137. A student attempted thoughtfulness:
  138. Wish we could compare those numbers,
  139. To the 1990s, professor.
  140. Precisely! With the exception of age, statistically,
  141.      The demography of party membership, over the two decades,
  142.             Transformed toward the population average—since the ‘90s.
  143. So the distance ‘tween the voters,
  144. And the activists in the parties;
  145. Is a closing gap, though still a gorge?
  146. Their evidence says that party membership is shifting,
  147.      Away from those few citizens with bountiful resource withdrawals,
  148.            Discouraging political scientists to advocate May’s Law:
  149.                 That party members prefer political incentives, and,
  150.                        That party members are [strongly] ideologically driven.
  151.       ‘Twas confirmed by an Eurobarameter data discovery,
  152.             That the ideological gap ‘tween the party members and populace,
  153.                   Existed. But the difference was slight, in summary:
  154.                         The gap did not impact by more than a point, [this squall],
  155.                               The political polarization walls.
  156. There is no evidence that the drop in party membership,
  157.       Has led to the enrollment,
  158.             Of radicals!
  159. There is no evidence that the drop in party membership,
  160.       Has left the party system a more polarized environment,
  161.             Of parties [from the median voter] on sabbatical![6]
  162. Carla assumed the professor had finished amusing:
  163. Professor,
  164. Will you get to party patronage and the nature of parties,
  165. In new democracies?
  166. Kopecký and Spirova from Leiden University,
  167.       And Gerardo Scherlis from Buenos Aires,[7]
  168.               Scientifically study this quandary.
  169. Carla thought quandary was loaded vocabulary:
  170. What angles did they explain?
  171. Regime consolidation and regime performance,
  172.      Are impacted by party performance.
  173. And these new democracies have created many political parties,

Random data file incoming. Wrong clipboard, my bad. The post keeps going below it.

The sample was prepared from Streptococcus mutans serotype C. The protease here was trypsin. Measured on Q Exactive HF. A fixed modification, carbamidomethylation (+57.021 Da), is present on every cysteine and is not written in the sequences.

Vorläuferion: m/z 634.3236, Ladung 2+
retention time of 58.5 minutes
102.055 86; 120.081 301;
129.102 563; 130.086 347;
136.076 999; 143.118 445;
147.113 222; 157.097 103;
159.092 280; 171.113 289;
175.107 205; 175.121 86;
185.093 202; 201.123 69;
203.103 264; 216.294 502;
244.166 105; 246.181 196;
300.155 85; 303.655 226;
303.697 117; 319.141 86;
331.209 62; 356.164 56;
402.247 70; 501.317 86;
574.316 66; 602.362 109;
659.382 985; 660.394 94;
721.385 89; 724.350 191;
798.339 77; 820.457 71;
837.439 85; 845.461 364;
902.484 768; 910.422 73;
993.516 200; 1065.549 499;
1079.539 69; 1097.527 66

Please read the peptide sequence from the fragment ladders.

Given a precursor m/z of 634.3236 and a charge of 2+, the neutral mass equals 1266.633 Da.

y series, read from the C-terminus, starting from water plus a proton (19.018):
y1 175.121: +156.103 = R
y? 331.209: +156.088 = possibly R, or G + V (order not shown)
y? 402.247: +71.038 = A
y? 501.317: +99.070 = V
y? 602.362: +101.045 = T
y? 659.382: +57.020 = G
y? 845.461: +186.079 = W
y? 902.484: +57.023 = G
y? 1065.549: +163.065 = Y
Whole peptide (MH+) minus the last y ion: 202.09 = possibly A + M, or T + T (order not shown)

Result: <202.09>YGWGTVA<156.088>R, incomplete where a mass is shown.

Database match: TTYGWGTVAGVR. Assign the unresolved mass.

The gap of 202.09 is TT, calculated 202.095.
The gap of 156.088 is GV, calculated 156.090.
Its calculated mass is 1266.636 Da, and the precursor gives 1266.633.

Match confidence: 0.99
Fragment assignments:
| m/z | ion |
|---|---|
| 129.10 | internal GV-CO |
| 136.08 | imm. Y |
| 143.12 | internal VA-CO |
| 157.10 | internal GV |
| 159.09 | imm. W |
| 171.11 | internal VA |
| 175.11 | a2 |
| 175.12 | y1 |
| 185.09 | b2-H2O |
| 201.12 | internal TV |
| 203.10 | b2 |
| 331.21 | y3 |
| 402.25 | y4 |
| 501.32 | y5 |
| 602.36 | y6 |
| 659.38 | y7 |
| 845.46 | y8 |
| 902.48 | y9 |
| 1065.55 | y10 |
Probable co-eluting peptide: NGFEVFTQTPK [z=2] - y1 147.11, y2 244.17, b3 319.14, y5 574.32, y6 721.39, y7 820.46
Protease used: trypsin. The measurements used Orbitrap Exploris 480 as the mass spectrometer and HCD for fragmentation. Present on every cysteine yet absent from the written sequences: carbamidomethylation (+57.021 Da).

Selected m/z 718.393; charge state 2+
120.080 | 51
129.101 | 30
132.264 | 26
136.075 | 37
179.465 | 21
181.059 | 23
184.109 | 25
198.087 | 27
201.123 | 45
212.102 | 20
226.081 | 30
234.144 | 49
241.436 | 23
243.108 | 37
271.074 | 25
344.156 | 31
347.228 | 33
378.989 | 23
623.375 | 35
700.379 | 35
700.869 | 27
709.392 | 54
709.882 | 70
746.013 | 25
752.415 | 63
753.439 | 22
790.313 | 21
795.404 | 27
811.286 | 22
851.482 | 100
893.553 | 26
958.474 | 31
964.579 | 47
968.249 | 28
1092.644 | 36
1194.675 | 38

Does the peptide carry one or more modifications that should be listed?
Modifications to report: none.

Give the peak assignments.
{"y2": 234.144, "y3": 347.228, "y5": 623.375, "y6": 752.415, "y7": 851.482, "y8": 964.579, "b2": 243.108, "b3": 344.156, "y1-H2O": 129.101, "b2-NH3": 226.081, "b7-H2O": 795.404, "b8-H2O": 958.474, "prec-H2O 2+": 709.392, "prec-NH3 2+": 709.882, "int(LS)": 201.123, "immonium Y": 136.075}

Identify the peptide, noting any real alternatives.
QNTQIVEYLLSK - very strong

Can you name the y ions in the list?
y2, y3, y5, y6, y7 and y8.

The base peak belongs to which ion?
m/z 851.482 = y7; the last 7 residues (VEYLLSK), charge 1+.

174.       Thus important are their workings as discrete actors; however tardy.
  175. But class, how do these parties organize?
  176.        Through partisanship do they increase in size?
  177. Ava couldn’t help herself:
  178. Quandary indeed!
  179. The authors’ evidence is a study of party patronage.
  180.       Adding to the research of electoral behavior,
  181.       Adding to the relationship of parties, organizations, and civil society,
  182.       Adding to our knowledge of party membership,
  183.             Inducing political sobriety!
  184. Oh, this professor does opine!
  185. The angles that they play [are]:
  186.      They don’t research the relationship to society, rather the state.
  187.      They link patterns of party patronage with models of party frames.
  188.      They empirically measure patronage to solicit clarification of this debate.
  189. Now class, patronage is an electoral resource,
  190.      Recall our past dyadic relationship discourse,
  191.             There is the politician or party, and, access to the supporter.
  192. Avoiding a morass, patronage is also an organizational resource,
  193.       This happens when the party patronage actually purports,
  194.             To distribute positions in state institutions to supporters.
  195. The students’ typing was at a roar,
  196. But one found the time to explore:
  197. Does the politician or the party make the appointment?
  198. Or,
  199. Does the new government simply stamp the party’s list of friends?
  200. And,
  201. Are these jobs for friends or expanding professional networks instead?
  202. Great questions!
  203. A long moment was taken.
  204. Let us imagine our scholars’ connections,
  205.      ‘Tween the goal of the party and motivations:
  206.             When the motivation of the patronage is electoral,
  207.                  The party’s goal is to increase votes.
  208.             When the motivation of the patronage is organizational,
  209.                  They seek cohesion, discipline, fund-raising, and partisan networks.
  210.             When the motivation of the patronage is governmental,